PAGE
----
4

I have already read How to write bootable iso to a partition? and How do I place a bootable ISO on a USB drive?, but here it's a bit different:

I'd like to put the Windows 10 (or 7) bootable ISO installation disk into an external disk partition (and not into a USB flash drive). How to do this?

More generally, how to write a bootable ISO to a disk partition with Windows?

Notes:

  • The latter is important because the main solutions of How do I place a bootable ISO on a USB drive? don't work: Rufus, for example, doesn't offer the possibility to do it on a hard drive partition (I just tried now, the "Device" list is empty ; when I insert a USB flash drive, here it works)

  • If possible, I'd like to install the bootable Windows 10 installer ISO into (bootable) Partition 2 of a disk. Partition 1 of the same disk is where Windows will be eventually installed ; once it will be installed, I will be able to delete this no-longer needed Partition 2.


Why to do this? Here's the reason: I've installed Windows many many times, but at the end it's always slow from a USB flash drive. A nice solution would be: put the ISO installer on Partition 2 of the actual disk where it's going to be installed, then boot on this Partition 2, and install Windows on Partition 1. Then you can remove Partition 2. It should be very fast, in the case it's a SSD for example.

  • 2
    Is there a reason why you go this insane route? – LPChip Nov 5 '19 at 12:13
  • @LPChip Yes ;) Let me explain: I've installed Windows many many times, but at the end it's always slow from a USB flash drive. A nice solution would be: put the ISO installer on Partition 2 of the actual disk where it's going to be installed, then boot on this Partition 2, and install Windows on Partition 1. Then you can remove Partition 2. Very fast (in the case it's a SSD for example). – Basj Nov 5 '19 at 12:15
  • 1
    A better way to go about this would be to use a WinPE.wim or WinRE.wim and add that to Partition 2, ensuring Partition 2 is large enough to fit the install.wim from the install image. WinPE: Create bootable WinPE media or Create a bootable WinPE 5.0 x64 USB drive. Keep in mind BIOS should have 3 partitions (WinRE, boot, OS) and UEFI should have 4 (WinRE, EFI, MSR, OS) – JW0914 Nov 5 '19 at 12:18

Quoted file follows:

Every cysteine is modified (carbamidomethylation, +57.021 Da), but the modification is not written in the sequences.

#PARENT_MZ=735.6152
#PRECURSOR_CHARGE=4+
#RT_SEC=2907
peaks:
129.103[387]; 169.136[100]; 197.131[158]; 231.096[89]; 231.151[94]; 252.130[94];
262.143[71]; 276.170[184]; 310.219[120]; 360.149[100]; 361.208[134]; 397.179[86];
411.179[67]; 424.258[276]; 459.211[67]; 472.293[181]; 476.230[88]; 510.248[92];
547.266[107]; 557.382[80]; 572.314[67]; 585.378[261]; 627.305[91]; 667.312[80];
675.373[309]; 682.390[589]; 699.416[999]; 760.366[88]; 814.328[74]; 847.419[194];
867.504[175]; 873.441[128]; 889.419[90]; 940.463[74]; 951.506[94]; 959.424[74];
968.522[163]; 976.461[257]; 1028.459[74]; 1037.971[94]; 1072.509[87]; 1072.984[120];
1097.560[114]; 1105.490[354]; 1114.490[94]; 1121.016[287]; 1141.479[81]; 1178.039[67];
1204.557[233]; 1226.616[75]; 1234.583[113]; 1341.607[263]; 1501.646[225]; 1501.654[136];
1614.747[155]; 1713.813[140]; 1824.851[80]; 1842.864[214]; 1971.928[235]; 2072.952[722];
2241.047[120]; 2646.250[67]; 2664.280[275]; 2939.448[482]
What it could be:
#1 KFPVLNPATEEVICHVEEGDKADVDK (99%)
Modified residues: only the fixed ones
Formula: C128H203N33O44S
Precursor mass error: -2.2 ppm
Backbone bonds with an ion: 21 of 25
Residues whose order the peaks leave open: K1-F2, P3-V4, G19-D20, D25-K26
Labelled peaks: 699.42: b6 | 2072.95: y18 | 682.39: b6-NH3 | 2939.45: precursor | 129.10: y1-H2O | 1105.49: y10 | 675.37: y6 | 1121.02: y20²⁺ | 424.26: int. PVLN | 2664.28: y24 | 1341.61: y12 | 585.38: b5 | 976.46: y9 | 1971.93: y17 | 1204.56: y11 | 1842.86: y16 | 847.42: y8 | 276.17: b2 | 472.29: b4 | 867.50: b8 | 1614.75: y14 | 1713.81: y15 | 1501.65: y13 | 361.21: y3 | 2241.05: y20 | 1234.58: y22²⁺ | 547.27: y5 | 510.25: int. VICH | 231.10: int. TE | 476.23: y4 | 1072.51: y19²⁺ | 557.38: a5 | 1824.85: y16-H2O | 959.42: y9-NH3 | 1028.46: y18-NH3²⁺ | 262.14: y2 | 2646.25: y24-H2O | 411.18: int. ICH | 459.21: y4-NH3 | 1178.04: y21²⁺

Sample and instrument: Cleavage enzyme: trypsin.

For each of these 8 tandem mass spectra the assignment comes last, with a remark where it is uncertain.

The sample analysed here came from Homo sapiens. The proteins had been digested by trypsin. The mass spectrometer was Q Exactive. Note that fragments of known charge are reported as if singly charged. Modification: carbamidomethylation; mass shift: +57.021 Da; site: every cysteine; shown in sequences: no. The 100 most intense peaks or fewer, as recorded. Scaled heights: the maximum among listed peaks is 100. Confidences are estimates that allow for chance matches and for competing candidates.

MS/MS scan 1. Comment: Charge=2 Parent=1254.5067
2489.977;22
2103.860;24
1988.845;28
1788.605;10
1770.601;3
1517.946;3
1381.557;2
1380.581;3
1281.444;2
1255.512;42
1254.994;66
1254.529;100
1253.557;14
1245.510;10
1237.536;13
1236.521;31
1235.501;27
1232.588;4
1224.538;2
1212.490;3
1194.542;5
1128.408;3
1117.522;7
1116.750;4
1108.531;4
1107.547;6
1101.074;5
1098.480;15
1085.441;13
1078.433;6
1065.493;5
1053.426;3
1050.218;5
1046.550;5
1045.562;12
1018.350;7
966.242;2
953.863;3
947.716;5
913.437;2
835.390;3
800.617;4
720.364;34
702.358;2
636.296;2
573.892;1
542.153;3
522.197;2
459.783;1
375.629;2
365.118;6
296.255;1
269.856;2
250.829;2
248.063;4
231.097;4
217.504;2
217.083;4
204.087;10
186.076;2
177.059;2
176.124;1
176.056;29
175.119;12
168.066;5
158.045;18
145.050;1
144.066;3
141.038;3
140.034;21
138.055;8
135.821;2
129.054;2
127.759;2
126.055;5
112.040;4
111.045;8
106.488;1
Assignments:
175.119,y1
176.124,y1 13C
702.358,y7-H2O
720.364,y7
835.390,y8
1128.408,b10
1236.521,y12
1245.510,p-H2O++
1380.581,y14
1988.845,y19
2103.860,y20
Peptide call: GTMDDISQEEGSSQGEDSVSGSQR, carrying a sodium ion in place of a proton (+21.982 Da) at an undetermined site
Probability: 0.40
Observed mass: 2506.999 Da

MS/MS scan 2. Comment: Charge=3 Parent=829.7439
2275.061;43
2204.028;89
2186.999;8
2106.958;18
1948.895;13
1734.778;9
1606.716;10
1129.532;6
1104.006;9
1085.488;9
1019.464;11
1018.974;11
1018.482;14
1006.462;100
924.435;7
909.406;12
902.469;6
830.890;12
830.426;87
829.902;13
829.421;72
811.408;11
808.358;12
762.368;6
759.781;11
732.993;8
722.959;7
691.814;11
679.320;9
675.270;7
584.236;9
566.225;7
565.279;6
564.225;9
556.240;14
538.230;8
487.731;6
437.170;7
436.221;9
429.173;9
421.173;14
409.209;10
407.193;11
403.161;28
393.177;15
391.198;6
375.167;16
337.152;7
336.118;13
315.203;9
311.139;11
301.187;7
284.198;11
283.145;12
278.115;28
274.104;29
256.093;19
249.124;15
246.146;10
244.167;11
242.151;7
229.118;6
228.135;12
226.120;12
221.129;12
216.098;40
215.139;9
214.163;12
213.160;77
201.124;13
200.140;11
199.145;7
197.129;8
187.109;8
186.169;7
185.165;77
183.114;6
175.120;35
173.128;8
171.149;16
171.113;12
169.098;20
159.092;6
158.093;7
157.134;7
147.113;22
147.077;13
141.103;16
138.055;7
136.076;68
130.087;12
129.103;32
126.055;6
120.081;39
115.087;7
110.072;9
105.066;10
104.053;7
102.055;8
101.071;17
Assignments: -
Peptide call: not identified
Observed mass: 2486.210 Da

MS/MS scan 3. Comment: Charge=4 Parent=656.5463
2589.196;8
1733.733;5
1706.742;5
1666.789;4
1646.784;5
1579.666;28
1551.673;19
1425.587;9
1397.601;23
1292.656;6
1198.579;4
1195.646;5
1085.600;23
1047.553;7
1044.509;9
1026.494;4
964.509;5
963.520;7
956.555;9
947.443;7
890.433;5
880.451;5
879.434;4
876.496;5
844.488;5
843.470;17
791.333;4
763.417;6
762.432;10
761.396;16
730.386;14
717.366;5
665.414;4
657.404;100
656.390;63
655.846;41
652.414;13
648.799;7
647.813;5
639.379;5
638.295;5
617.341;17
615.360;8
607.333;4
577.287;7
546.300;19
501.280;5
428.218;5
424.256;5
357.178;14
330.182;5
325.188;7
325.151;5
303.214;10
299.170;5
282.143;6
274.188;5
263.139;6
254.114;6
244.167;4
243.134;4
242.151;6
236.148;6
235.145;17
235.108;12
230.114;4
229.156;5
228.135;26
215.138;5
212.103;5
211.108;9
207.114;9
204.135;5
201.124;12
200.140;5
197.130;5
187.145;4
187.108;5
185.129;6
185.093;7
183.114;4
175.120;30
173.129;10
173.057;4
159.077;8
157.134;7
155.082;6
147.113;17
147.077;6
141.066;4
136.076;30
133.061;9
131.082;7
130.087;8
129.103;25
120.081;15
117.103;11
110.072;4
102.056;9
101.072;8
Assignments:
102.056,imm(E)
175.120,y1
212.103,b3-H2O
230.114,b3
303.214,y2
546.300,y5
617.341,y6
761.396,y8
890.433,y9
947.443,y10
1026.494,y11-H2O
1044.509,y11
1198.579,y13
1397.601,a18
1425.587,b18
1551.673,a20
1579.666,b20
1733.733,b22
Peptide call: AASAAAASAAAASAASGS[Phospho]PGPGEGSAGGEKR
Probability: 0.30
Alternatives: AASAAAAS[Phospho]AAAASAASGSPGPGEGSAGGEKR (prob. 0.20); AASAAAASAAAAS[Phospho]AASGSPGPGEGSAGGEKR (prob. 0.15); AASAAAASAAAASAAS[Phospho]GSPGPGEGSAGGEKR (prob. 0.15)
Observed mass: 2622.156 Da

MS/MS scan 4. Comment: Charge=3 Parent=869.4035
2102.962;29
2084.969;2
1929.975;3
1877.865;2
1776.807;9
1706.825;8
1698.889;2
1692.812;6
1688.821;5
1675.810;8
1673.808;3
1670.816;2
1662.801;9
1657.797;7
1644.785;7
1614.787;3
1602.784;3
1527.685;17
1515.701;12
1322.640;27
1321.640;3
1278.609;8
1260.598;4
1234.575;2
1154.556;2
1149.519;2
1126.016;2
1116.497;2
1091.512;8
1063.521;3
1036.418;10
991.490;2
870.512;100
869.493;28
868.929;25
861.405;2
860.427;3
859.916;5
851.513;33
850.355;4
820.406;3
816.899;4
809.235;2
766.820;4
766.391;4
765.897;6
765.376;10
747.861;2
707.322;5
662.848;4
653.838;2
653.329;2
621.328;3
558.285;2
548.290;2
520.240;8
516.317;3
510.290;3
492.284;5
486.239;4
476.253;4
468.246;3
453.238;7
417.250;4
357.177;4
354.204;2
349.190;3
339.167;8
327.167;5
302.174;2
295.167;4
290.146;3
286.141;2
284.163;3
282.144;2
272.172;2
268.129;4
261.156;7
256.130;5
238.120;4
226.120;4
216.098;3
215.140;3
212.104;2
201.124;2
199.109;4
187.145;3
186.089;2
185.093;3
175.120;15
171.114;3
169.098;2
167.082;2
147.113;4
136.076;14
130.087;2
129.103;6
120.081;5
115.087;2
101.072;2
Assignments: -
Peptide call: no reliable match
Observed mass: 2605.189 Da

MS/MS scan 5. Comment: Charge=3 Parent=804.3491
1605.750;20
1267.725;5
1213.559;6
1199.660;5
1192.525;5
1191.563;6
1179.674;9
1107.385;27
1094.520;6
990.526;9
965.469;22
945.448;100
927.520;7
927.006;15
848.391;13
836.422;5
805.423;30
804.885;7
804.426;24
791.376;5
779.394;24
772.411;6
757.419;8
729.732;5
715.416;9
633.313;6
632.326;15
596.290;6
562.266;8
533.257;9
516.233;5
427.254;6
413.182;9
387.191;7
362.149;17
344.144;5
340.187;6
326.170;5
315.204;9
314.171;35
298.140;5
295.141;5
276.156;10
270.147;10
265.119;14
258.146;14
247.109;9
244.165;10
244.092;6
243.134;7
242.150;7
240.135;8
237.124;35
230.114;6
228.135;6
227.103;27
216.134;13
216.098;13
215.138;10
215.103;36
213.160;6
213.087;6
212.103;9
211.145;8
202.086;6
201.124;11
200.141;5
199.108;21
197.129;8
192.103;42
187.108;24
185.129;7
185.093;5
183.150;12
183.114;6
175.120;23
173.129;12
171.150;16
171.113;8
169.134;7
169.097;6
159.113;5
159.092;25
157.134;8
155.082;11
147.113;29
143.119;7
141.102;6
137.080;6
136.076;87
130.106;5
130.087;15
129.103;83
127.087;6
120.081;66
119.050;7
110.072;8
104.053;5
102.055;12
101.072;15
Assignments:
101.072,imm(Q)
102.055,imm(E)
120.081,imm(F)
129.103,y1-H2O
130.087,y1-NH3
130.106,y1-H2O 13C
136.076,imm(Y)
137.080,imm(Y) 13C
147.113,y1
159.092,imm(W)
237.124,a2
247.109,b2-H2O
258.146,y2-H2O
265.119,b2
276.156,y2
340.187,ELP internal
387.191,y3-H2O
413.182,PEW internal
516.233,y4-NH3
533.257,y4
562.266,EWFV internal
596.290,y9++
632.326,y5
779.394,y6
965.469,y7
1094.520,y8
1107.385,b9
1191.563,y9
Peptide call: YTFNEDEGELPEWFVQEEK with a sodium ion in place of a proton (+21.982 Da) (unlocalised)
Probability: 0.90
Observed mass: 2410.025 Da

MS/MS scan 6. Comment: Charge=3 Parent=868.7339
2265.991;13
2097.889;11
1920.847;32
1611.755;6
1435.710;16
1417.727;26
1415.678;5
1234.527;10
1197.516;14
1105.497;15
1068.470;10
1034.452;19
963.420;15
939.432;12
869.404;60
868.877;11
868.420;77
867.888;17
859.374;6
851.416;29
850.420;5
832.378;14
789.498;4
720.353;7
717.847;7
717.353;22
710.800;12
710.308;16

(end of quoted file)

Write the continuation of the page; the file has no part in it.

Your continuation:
• @JW0914 This 22-step workflow seems complex! but I'll have a look at it. – Basj Nov 5 '19 at 12:20
  • 2
    An even easier option for this route, is to install windows once, then make an image backup, and store that image backup on your second partition. If you then need to install windows, you simply restore that backup. But keep in mind, USB 3.0 is very fast. Combine this with an SSD for the main drive, and windows installs should take about 15 to 20 minutes. – LPChip Nov 5 '19 at 12:25
6

Rufus developer here.

There's a non publicized cheat mode in Rufus that may allow you to use an external non USB drive like an external USB one, and that's Ctrl-Alt-F. Basically what this does is that it might enable Rufus to list drives that are seen as removable/hot-plug by Windows, regardless of whether they are USB based. Thus, provided that your BIOS/UEFI firmware properly tags them (you may have to fiddle with your BIOS options for that, but be mindful that not all BIOSes allow you to do that), you might be able to use an e-SATA drive.

Now, here comes the BIG DISCLAIMER: The reason why this is a non publicized option is because you will receive absolutely no support regardless of whether the option works or not and also and I make also NO GUARANTEE WHATSOEVER that it'll work for the purpose you want. For instance if Rufus happens to destroy valuable data while using Ctrl-Alt-F, you are 100% on your own. YOU HAVE BEEN WARNED.

I will also point out that this will still result in the whole drive being partitioned and reformatted, so it'll only work if you can dedicate a whole drive. If you want partition preservation then you're on your own.

3

After further tests, here is an (easy) working solution:

  • Get a Windows10 ISO from https://www.microsoft.com/fr-fr/software-download/windows10 (it comes with MediaCreationTool.exe), the one I have is 3.23 GB

  • Use 7zip to extract its content to the disk partition you want (I know it might be strange, but it works!)

  • Run diskmgmt.msc and mark this partition as "Active"

  • Reboot the computer and boot on this disk, it works

  • Do the normal installation as usual.

I just installed a Windows 10 that way a few minutes ago.

Your Answer

By clicking “Post Your Answer”, you agree to our terms of service, privacy policy and cookie policy

Not the answer you're looking for? Browse other questions tagged or ask your own question.